Saint Croix said...

I haven't read D.H. Lawrence but now I really want to.

Thanks, Althouse!

betamax3000 said...

Dirty words?

The Truth about the House of Althouse will be revealed on Saturday. Watch the Cafes....

ironrailsironweights said...

A four-letter word ending in "k" that means sexual intercourse: pork!


James Pawlak said...

I suggest like consideration of "work", "snow" and, of course, "golf".

Gahrie said...

Because there are sometimes we especially need a profane word, or exclamation.

I agree, but the process has been in effect for quite a while. At one time, damn you was the most profane curse, as you were literally calling upon God to send someone to hell.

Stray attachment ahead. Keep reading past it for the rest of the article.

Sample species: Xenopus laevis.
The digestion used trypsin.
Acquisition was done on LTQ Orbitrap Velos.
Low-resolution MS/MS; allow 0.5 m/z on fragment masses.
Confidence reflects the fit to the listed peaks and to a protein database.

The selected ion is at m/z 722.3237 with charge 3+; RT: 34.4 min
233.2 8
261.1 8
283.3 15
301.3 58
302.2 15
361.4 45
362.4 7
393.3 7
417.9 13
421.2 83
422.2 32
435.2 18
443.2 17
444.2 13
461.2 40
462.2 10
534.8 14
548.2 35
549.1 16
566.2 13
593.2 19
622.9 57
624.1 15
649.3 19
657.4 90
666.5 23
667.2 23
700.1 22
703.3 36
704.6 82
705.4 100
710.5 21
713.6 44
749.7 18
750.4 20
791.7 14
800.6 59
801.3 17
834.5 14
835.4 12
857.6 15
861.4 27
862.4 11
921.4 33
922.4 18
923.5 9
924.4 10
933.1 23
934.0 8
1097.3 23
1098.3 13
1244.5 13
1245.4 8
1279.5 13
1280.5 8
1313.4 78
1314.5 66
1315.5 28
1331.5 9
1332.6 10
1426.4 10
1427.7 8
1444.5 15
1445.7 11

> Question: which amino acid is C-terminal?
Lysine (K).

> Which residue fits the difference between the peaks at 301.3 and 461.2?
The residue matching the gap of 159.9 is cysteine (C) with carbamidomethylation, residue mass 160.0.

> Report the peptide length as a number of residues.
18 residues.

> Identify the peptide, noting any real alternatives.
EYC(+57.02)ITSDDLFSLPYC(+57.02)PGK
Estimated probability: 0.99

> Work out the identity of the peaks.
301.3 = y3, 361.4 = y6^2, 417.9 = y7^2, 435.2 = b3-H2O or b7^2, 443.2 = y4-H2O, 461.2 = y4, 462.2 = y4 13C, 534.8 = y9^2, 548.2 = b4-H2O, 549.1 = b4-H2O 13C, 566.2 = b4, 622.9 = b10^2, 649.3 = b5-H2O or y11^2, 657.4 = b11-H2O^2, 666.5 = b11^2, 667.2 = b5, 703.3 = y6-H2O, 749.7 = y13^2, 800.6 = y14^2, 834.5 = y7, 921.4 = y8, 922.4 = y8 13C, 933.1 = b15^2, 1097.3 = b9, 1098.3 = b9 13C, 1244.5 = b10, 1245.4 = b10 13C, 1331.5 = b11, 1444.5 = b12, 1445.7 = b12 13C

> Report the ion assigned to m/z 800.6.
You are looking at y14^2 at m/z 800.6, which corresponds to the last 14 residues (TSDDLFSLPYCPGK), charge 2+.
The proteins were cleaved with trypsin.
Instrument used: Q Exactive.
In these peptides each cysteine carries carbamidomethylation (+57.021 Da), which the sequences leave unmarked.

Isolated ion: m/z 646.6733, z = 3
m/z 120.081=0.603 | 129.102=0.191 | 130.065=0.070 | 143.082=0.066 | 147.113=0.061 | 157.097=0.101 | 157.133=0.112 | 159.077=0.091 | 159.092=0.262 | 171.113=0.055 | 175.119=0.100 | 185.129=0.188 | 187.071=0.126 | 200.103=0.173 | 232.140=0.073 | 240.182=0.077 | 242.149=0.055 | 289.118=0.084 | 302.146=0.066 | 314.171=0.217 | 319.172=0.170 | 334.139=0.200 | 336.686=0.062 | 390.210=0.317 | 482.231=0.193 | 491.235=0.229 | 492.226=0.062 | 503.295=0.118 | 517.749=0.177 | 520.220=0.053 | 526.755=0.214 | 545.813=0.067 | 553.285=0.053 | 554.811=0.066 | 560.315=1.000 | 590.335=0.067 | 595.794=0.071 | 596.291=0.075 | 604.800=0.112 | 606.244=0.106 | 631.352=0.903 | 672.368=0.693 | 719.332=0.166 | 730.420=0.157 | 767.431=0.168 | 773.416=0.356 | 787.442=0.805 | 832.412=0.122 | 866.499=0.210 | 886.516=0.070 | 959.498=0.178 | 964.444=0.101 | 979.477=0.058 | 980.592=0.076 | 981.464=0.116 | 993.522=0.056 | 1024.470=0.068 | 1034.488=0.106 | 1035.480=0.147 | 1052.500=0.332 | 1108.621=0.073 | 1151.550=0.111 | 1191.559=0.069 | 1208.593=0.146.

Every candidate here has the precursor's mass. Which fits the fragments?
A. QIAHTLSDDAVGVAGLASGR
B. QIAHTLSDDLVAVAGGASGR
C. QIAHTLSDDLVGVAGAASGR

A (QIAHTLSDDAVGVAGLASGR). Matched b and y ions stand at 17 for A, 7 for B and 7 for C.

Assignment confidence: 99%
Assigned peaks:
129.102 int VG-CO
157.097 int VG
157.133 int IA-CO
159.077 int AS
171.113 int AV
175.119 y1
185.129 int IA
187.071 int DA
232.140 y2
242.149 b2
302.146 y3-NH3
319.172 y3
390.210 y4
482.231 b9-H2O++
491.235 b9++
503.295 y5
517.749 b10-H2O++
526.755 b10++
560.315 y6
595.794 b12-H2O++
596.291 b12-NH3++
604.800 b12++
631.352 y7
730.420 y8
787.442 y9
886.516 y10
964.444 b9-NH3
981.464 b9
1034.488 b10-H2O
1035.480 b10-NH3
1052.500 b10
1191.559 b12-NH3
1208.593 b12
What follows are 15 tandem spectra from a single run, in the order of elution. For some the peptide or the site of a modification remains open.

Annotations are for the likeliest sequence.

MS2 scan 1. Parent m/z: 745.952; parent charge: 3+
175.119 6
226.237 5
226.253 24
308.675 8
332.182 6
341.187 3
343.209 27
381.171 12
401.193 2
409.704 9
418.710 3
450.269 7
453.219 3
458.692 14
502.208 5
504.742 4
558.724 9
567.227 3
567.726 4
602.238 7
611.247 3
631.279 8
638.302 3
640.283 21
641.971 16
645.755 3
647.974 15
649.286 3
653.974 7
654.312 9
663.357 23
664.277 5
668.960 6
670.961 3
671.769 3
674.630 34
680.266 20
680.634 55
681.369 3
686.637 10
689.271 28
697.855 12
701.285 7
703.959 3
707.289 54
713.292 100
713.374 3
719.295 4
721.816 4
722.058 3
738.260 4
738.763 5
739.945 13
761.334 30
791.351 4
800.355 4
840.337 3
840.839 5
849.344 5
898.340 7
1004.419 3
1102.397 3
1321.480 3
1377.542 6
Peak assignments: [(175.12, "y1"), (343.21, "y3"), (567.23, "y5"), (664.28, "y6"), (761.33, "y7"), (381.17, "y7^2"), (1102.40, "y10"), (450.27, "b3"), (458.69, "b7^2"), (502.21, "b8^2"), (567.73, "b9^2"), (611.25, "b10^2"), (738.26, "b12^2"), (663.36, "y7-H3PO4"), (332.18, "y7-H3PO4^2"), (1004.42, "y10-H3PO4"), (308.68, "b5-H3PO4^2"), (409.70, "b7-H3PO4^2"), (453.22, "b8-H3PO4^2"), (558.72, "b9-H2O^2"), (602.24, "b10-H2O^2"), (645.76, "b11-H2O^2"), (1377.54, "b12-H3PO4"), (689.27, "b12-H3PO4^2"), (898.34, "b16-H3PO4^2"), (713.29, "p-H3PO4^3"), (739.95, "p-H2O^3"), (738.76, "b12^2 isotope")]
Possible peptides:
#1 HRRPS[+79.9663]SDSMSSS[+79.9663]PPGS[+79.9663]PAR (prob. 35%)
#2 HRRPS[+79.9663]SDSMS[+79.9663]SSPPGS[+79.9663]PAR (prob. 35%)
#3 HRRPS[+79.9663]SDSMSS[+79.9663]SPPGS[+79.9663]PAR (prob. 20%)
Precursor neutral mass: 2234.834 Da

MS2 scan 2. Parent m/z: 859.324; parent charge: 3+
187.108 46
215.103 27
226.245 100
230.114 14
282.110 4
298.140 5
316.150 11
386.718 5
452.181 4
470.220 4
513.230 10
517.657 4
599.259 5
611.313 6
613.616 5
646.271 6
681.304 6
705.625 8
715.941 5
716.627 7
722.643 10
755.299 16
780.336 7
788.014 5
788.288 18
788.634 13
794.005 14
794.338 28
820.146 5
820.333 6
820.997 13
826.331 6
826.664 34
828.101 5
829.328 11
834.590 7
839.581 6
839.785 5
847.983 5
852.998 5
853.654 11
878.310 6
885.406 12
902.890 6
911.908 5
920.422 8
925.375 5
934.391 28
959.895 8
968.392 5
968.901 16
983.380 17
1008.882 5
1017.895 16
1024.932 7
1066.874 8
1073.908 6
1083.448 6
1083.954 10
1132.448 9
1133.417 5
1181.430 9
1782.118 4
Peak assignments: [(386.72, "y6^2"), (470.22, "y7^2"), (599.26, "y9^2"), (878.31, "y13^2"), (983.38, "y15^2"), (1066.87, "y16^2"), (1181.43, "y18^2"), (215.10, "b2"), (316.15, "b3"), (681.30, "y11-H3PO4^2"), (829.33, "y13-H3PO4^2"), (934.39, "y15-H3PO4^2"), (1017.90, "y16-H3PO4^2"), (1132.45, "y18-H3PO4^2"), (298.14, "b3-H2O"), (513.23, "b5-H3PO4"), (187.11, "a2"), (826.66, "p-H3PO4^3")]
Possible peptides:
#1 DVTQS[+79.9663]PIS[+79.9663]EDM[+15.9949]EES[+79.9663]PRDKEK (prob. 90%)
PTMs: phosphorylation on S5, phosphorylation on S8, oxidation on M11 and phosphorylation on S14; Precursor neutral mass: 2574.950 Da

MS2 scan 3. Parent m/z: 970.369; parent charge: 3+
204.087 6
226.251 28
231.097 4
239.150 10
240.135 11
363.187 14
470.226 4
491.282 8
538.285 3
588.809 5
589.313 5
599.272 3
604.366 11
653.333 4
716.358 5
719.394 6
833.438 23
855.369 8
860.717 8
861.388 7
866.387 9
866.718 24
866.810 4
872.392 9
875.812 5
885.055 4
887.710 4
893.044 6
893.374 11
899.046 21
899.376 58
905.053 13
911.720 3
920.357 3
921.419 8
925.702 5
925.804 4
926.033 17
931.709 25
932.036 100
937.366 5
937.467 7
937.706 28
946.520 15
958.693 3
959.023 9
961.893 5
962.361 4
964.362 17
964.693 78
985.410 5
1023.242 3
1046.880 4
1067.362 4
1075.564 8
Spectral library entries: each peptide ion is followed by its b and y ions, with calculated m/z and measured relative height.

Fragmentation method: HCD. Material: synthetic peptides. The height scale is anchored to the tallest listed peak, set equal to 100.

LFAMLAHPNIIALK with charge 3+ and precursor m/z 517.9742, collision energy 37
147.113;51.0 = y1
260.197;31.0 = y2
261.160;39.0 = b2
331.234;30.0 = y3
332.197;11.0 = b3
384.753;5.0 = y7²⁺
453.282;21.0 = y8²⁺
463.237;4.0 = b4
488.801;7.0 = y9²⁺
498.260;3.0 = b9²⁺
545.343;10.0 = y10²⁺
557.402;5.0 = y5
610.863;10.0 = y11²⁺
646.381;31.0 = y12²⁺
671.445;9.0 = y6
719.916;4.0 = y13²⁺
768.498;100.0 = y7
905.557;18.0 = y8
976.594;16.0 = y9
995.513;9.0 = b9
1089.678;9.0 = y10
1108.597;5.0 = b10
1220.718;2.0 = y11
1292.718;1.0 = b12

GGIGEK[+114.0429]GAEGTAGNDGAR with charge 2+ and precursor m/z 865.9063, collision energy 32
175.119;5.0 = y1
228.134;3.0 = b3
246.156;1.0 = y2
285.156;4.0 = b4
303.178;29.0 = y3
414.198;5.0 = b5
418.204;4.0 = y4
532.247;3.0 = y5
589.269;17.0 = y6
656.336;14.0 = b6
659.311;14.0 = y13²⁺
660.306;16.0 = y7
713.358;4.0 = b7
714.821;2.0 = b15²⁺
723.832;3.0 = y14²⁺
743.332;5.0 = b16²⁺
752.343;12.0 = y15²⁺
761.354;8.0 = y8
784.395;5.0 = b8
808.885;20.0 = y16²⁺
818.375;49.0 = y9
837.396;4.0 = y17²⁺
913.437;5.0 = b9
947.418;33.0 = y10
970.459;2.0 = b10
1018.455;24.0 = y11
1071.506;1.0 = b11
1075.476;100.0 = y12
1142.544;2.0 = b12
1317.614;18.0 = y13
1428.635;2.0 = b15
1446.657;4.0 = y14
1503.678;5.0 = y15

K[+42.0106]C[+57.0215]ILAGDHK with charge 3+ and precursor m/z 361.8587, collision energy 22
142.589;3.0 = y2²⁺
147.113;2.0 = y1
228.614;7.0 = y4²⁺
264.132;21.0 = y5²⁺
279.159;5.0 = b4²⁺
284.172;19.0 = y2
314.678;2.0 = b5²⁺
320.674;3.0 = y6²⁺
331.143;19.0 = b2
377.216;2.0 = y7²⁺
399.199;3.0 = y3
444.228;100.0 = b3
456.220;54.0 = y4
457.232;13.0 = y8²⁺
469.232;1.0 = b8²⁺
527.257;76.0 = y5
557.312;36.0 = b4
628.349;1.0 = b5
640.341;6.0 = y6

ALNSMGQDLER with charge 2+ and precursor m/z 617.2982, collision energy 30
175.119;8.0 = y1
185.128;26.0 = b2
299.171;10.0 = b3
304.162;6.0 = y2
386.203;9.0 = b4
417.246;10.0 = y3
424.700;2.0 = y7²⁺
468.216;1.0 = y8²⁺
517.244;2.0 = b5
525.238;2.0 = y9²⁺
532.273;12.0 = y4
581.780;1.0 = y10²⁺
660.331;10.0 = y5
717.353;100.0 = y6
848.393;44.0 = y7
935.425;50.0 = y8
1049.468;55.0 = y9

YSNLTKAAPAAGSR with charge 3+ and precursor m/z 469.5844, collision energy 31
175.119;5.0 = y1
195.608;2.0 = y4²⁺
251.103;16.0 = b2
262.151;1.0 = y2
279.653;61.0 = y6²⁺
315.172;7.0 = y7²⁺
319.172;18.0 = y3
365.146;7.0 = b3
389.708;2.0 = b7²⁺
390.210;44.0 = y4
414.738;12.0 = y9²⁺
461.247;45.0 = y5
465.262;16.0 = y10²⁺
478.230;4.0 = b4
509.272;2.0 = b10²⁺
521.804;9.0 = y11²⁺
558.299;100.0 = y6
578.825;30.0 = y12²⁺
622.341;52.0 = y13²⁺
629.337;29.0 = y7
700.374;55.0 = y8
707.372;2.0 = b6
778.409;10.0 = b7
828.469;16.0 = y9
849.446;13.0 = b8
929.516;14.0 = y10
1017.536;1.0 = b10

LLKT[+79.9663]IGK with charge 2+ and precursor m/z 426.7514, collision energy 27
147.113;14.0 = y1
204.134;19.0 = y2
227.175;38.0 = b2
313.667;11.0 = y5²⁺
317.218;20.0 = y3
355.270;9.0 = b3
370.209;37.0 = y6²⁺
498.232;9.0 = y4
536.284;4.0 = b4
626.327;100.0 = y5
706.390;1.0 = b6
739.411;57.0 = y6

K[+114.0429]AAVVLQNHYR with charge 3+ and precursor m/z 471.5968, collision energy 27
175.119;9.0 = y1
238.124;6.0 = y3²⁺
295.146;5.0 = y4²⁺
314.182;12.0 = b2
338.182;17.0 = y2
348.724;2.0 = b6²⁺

Paul Fraker said...

George Carlin, as part of his famous "7 words" routine, had fun with the dual meaning of the word, substituting it for "kill", as in "We're going to fuck you now, sheriff, but we're going to fuck you slow."

Alex said...

I use it all the time, it's like casual breathing.

rcommal said...

This seems apropos somehow and in some ways.

Terry said...

Patrick wrote:
"We need words to retain their profanity. That's the trouble with so many attempts in the past and present. There should be words and terms that are beyond the pale, outside of polite discourse. Otherwise, language loses its ability to communicate."
This is why we need to bring back the second person singular "thou" (subject) and "thee" (object). "you" is plural. It is wrong in English to refer to a group of people as "thee". But you? "Hey! You! Come here!"